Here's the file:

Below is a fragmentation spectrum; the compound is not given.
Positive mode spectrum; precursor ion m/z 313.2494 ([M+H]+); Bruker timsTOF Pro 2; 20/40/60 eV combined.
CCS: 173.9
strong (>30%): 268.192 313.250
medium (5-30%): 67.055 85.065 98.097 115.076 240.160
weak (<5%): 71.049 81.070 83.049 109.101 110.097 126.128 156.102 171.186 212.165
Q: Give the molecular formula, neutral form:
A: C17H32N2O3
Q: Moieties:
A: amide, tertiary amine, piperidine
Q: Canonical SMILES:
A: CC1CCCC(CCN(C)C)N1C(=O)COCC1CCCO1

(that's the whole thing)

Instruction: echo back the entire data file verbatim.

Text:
Below is a fragmentation spectrum; the compound is not given.
Positive mode spectrum; precursor ion m/z 313.2494 ([M+H]+); Bruker timsTOF Pro 2; 20/40/60 eV combined.
CCS: 173.9
strong (>30%): 268.192 313.250
medium (5-30%): 67.055 85.065 98.097 115.076 240.160
weak (<5%): 71.049 81.070 83.049 109.101 110.097 126.128 156.102 171.186 212.165
Q: Give the molecular formula, neutral form:
A: C17H32N2O3
Q: Moieties:
A: amide, tertiary amine, piperidine
Q: Canonical SMILES:
A: CC1CCCC(CCN(C)C)N1C(=O)COCC1CCCO1